As the popularity of medical spas has sky rocketed, so have the injuries and complications suffered by customers of the spas. Patients and practitioners alike tend to view the cosmetic procedures completed at medical spas as less serious than those of traditional hospitals. However, there are risks which mainly stem from lack of training and state-licensing guidelines. That’s why some organizations and legislators are pushing for stricter regulations and more intensive educational programs.
After visiting one such spa in Chicago, a woman was told by hospital physicians that she may need to have her leg amputated after a routine mesotherapy, also known as lipodissolve, went awry and left her with severe dry gangrene. Luckily, the infection cleared before that was necessary, but she is still left with severe scarring on both of her legs.
A North Carolina medical spa is being sued by three women who all suffered kidney failure due after receiving buttocks-enhancing injections that were reportedly administered without proper medical supervision.
And the FDA has reported the deaths of two people as a result of misuse of topical anesthetics during laser hair removal procedures. Laser and intense pulsed light (IPL) procedures have also been known to casue permanent scarring, skin discoloration, and serious burns.
Fortunately for Massachusetts residents, state regulators are already beginning to address the problem. In a published recommendation, the Massachusetts State Board of Registration’s Medical Spa Task Force suggested that legislation be developed to require the “Department of Public Health to license medical spas for renewable terms of two years, similar to clinic and nursing home licensure already performed by the Department.”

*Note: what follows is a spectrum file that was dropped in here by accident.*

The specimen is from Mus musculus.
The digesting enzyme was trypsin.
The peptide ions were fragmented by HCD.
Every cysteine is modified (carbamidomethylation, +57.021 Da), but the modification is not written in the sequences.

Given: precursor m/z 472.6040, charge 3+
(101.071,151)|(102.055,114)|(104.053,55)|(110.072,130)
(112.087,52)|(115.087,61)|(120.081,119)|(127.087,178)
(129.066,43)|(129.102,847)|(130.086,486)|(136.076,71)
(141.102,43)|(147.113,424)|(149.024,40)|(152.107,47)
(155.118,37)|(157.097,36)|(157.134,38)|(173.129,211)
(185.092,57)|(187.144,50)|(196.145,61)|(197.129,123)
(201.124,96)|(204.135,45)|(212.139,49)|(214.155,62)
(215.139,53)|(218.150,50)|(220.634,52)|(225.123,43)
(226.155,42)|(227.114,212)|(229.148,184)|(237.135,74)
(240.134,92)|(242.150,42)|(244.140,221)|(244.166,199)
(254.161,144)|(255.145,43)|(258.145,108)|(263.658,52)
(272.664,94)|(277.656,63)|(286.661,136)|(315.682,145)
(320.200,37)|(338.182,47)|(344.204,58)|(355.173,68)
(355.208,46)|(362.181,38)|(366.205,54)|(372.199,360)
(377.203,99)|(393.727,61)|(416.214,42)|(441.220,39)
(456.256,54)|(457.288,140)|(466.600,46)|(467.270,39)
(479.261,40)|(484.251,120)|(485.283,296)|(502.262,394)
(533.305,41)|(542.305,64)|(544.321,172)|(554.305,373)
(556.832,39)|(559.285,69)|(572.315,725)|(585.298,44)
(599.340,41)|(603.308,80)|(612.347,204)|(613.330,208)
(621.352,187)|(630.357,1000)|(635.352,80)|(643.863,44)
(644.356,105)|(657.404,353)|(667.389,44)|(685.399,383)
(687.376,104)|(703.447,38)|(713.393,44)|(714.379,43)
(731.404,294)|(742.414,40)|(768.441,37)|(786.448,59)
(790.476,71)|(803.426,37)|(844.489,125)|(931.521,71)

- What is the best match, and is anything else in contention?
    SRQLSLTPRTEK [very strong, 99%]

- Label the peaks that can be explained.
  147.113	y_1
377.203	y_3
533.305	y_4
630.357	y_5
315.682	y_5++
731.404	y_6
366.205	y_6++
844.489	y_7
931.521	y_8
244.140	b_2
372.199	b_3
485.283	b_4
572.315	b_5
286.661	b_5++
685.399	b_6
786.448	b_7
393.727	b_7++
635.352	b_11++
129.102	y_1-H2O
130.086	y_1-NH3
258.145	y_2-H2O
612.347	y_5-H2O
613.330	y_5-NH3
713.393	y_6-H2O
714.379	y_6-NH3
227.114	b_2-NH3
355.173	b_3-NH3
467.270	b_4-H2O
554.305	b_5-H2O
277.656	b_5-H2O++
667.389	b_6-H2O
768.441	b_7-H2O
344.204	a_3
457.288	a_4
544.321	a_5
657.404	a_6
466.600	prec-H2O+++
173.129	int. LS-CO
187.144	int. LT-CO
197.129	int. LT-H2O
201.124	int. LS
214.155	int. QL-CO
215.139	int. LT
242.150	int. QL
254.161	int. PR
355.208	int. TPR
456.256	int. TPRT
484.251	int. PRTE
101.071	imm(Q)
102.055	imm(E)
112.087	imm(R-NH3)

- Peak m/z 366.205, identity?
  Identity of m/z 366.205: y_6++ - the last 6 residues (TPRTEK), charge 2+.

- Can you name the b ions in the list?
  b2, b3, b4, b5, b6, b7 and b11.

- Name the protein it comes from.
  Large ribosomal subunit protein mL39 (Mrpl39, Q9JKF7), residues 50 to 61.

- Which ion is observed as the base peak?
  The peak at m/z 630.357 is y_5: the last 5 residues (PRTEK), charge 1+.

Medical malpractice insurance companies are also helping to shape the industry; many are requiring physicians who are not formally trained in aesthetic procedures to attain accredited Continuing Medical Education (CME) credits in aesthetic medicine before being eligible for favorable insurance coverage.
While all of this is certainly a step in the right direction, Massachusetts medical spas are not currently licensed. Nor are there state-required education criteria specifically related to aesthetic procedures. Nor is there an official “board certification” available for the field of aesthetic medicine, making it more difficult to discern which practitioners are reputable. That is why it is especially important that patients thoroughly research a facility before undergoing a procedure.
Medical malpractice is a reality, but the lack of regulation places patients who visit medical spas, wellness centers, and anti-aging clinics at a higher risk than necessary. Massachusetts needs to take action to protect patients and clients of these spas.
If you or someone you know has suffered complications or injury due to medical malpractice or other negligence, contact the experienced malpractice and personal injury law firm of Breakstone, White & Gluck, P.C. for a free consultation. Our toll free number is 800-379-1244.